This story is part of a collaborative project between Project: Cold Case and a University of North Florida Journalism class.
Susie Lee Quinn’s children remember her as a caring and loving mother, saying her cooking was great and that her mac and cheese was some of the best. She treated everyone with love and care. Her children describe her as being a mother to the entire neighborhood. As such, it devastated the neighborhood when she died. Susie was murdered on July 25, 1986, in Macon County, Georgia. She was 28 years old.
Susie grew up in Macon County, where she attended high school. Susie was very smart, she graduated in the top 10% of her class. This was the same school that most of her family attended. She learned how to sew while in school, a skill she would use very often in her adult life. In her free time, Susie was always making something, whether through crocheting, sewing, or ceramics. As a young adult Susie made cabbage patch dolls to sell to the neighborhood children. She also used the sewing skills she learned in school to make some of the clothes her children wore, creating all their dress clothes.
On Friday, July 25, 1986, Susie Quinn dropped her children off with their dad so that she could meet her friend. Susie and her husband were separated, but her children said they were planning on getting back together. She told her kids that she would be by to pick them up the next morning. However, the next day came and went, and they still had not heard from their mother. By Sunday they were worried. Susie’s husband took the kids to her house to see if she was home. As they pulled up, they noticed all the lights were on and from outside, they heard the radio was on as well. Susie, however, was nowhere to be seen and there was no answer when they knocked on the door.
Her husband took Clarissa and Ricardo back to his house. Later that Sunday evening there was a knock at the door with a police officer asking for her husband. The officer was there to inform him that they believed they had found Susie. She had been found that day on a dirt road not very far from her home in Oglethorpe, Georgia. She had been stabbed multiple times.
Susie’s brother identified her body.
Ricardo said that when his mother’s funeral was held it seemed like everybody in town came. He was awestruck at just how many people cared about his mother and how it felt like the whole town was grieving her loss.
Macon County, Georgia was standard small-town America, where everybody knew everybody and always tried to help one another. Susie loved to make pottery, and often helped the wife of the sheriff who ran the local ceramics store. Susie had a love for many things, and plants were among the things she loved most. “She had hedges in the front yard that she loved. She would trim them into many shapes including a triangle shape,” said Ricardo Quinn. “She planted roses and took care of the trees. We had plum trees and a peach tree that my mother loved.” Susie loved to cook, often having her children in the kitchen doing their homework while she was cooking just so she knew they did it. She loved to make chicken gizzards and liver, and her son described her mac and cheese as “to die for.” She also loved to bake. Some of her specialties included plum cake, German chocolate cake and pineapple cake. She also loved to make banana pudding.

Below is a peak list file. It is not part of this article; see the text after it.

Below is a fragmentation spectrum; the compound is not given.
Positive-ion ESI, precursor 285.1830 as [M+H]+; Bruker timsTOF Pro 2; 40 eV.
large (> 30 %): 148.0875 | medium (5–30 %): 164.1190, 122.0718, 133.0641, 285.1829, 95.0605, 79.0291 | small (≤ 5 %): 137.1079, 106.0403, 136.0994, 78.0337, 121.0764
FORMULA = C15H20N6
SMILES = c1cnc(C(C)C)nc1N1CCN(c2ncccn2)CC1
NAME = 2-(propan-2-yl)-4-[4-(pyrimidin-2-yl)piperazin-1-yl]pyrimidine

Clarissa Quinn-Turner, Susie’s daughter, said that “Neither I nor my brother ever had to want or ask for anything growing up”. Her mom did everything she could to make sure they had everything they needed. Susie was a friend to her two children, but her kids also knew she was their mother. “My mother was the type of person who would light up a room as soon as she stepped inside it,” said Clarissa Quinn-Turner. “She loved every holiday, but Mother’s Day was probably her favorite holiday, because she would dress really nice for church. The outfit that stands out the most in my memory is her in a red dress with a white blazer over the top and a flower in her blazer.”
Christmas was a close second on the list of favorite holidays, according to her son, Ricardo Quinn and Susie’s sister-in-law Edith Quinn. “She loved to decorate her house for Christmas,” said Edith Quinn. “I enjoyed spending time with her. We were very close to each other, and we always enjoyed each other. She loved her kids and made sure they had the best of everything.”
She worked at a few places, but the place her daughter remembers is Cooper Lighting, which made fluorescent lights. Clarissa also worked there for a time.
“My mother made sure to capture the important moments in our lives and knew how to make them special,” said Ricardo. “That is probably the thing I miss the most.”
“I miss having someone that I could talk to and go to for advice,” said Clarissa. “There are many things I wanted to learn from my mother, but did not have the opportunity because she was taken from us.”
When Susie was killed, Clarissa was 12 and Ricardo was 10.
Susie Quinn was only 28.
She never got to see her children become adults.
She never got to grow old.
Her family misses her every day and hopes to one day find out the truth about what happened that July night.
If you have any information on the unsolved murder of Susie Quinn, please contact the Georgia Bureau of Investigation at (800) 597-8477.
Please consider using the buttons below to share this case in hopes that someone, somewhere will come forward and give this victim and family the answers they need and the justice they deserve.
If you have a loved one that is the victim of an unsolved homicide, please submit their case here for consideration in a future Cold Case Spotlight post.